Can You Diagnose this Struggling Pro-Stock Chevy Small-Block?

Steve Morris Engines

Whodunits are fun. About a quarter of the top-ranking global podcasts are true-crime-themed. Working to understand every twist and turn to solve the mystery gives people a rush. That’s the feeling gearheads chase when something isn’t working and they want to track down the cause. The engines under our hoods are comprised of myriad parts and systems that, when all operating as designed, create a harmonious symphony of power, heat, and exhaust. When something is wrong, it can be a frustrating experience learning just how much more intricate an engine can be than simple “does it have fuel, air, and spark?”

The latest diagnostics tale I’ve been following is that of high-performance engine builder Steve Morris and the small-block Chevrolet V-8 that got bolted up to his dynamometer. The engine is in its second life now; it first served as an NHRA Pro Stock Truck powerplant when the NHRA had such a class nearly 30 years ago. It wears heavily modified Chevrolet casting, which is unique compared with many high-horsepower applications these days that utilize aftermarket and improved castings or, simply, blank-slate billet engine blocks and cylinder heads.

That NHRA class, full of Chevrolet S10- and Ford Ranger-bodied vehicles, is long faded from it’s short-lived popularity. But that didn’t mean this engine was relegated to a shelf or scrap metal pile. Instead, it now lives inside a mini-mod pulling tractor that is designed to move a weighted sled as far and as fast as possible on dirt. It’s a very different use case for the engine, and that created problems. As we learn in Morris’ YouTube video, the first issue was recently solved, but another popped up and it’s a stumper. On the bright side, it’s an interesting reason to learn something.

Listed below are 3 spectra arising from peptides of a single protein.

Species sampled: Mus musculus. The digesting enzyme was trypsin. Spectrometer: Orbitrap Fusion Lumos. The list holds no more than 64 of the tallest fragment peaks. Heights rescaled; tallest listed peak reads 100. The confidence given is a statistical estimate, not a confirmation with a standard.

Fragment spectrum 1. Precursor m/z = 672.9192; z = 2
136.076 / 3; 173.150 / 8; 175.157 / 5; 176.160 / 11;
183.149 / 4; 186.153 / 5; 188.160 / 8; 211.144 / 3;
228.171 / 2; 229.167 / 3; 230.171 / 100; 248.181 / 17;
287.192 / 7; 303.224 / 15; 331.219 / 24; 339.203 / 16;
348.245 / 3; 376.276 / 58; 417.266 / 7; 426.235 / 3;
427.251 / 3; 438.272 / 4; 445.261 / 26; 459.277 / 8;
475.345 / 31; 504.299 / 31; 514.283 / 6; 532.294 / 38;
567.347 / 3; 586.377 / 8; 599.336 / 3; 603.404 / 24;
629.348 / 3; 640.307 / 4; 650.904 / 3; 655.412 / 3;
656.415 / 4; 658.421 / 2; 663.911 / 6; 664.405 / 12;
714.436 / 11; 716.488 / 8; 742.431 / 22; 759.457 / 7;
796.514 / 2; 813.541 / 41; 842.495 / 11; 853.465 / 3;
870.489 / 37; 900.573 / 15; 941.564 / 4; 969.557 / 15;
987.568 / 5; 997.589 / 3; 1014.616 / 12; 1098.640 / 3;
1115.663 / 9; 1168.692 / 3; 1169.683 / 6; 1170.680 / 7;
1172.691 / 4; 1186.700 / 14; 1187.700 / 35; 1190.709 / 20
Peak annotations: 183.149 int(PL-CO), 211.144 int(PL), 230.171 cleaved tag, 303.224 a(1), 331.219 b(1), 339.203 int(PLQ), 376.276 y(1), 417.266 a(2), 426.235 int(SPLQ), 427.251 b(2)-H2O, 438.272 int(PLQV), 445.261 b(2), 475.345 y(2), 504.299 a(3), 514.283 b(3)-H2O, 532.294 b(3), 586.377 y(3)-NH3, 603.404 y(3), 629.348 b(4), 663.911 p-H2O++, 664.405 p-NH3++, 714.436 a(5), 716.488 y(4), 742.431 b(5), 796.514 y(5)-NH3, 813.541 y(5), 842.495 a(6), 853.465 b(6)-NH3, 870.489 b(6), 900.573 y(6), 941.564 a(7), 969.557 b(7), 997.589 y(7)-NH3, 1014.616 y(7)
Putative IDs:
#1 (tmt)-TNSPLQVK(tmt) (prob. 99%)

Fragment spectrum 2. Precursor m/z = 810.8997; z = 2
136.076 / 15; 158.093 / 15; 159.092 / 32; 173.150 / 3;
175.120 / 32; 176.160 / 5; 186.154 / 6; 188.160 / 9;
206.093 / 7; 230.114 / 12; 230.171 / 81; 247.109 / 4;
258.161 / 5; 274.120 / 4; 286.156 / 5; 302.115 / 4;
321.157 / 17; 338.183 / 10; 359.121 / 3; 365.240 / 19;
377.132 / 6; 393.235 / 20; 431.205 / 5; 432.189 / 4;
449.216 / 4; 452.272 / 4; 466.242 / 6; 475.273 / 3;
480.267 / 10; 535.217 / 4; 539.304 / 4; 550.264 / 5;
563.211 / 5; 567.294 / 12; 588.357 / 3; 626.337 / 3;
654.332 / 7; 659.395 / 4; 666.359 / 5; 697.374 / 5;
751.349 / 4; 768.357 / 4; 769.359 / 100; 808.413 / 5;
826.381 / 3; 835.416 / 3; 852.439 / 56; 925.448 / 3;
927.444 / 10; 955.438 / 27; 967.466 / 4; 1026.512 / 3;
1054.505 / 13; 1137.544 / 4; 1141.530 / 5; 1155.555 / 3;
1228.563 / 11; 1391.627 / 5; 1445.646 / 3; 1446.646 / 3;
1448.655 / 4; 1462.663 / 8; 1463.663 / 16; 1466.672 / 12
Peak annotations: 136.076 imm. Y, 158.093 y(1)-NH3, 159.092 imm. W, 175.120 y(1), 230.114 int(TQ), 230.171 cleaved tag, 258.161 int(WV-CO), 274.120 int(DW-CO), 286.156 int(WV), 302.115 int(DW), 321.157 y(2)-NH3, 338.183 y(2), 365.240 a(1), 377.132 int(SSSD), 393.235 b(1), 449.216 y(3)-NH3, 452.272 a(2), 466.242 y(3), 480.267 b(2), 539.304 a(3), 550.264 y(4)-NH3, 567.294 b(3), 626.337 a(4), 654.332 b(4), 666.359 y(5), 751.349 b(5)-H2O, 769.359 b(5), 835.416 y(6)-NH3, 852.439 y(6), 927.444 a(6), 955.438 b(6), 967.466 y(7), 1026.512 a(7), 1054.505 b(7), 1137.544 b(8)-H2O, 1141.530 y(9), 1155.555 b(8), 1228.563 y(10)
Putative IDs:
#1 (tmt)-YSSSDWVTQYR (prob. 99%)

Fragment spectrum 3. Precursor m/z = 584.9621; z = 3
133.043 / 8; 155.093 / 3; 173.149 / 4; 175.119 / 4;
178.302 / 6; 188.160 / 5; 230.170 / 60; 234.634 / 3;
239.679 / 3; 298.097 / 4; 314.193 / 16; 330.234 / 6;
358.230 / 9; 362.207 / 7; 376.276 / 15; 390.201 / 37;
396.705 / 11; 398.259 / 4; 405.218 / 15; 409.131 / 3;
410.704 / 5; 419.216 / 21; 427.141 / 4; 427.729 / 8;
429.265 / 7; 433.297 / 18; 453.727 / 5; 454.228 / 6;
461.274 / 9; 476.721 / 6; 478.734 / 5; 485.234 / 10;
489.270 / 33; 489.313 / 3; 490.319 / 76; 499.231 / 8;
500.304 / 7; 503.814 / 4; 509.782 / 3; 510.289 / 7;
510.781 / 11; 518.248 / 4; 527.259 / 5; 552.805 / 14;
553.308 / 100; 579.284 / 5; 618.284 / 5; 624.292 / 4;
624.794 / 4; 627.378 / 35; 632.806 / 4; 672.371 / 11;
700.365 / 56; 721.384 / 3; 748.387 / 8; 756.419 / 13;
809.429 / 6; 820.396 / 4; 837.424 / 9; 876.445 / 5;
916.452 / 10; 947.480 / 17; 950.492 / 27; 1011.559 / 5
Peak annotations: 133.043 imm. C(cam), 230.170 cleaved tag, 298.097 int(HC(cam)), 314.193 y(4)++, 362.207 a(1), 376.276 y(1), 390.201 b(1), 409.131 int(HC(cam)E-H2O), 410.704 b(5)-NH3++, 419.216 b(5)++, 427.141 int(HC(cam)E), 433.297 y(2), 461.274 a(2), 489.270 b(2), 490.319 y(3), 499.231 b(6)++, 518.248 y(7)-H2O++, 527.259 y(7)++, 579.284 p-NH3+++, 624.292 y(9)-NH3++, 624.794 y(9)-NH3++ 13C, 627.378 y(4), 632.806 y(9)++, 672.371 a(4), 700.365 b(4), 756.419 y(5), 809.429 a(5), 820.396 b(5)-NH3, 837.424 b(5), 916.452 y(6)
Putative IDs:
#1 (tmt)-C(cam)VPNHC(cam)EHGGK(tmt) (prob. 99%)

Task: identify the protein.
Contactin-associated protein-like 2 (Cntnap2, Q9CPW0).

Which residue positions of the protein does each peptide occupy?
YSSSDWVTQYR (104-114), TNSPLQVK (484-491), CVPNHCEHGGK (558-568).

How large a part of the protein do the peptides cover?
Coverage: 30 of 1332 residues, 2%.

The initial problem: The engine would destroy the thrust bearing on the crankshaft after only a few runs down the dirt track. Turns out, the amount of clutch usage and pressure plate force over the duration of a tractor pull run is significantly different compared with the rapid-fire hits of shifting down a drag strip. The solution was a roller-style thrust bearing, and to be sure the fix was going to work, Morris hung the engine on the dyno to give it final checks.

After the first loaded pull, the engine exhibited a slightly higher idle than before. After the second pull, the idle reset again to another couple hundred rpm higher. Even after the team dialed in the idle air screws and reset the idle on the carbs, the engine continued to high-idle after a dyno pull. It even coughed a bit of smoke on startup after sitting between pulls. No vacuum leaks could be found.

Later in the video, Morris seems to have some ideas as to the cause of the high idle, but he doesn’t let on much. Can we at-home players suss out the problem?

My personal theory is that the problem is related to ignition timing. The short clip of a dyno pull at the start of the video shows that this engine is using the front-mounted distributor for arcing the plugs. While it’s extremely unlikely to be running a points plate, there could be some form of mechanical advance inside that is hanging up as the engine slows down after a dyno pull. Or the pick-up and sensor are moving due to vibration thus causing a slight timing change.

I am also totally aware that my theories could be 100 percent wrong. Is the fact that Morris has the valve cover off in the video a tell or a well-placed red herring?

Morris closes the video with a promise that he will post a video within a couple of days, revealing the answer. These kinds of diagnostic discussions are just plain fun for some gearheads. If you have a solid guess, leave a comment below. I promise not to edit the story when you prove how wrong I am!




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    Do you guy’s realize that the engine in the video and pictures is a big block Chevy not a small block Chevy engine. I wonder if that could make a difference when trouble shooting. But it does sound logical that a rear roller thrust bearing would help solve the problem. Now for the next problem it could be a number of reasons for the idle problem, check them off one at a time.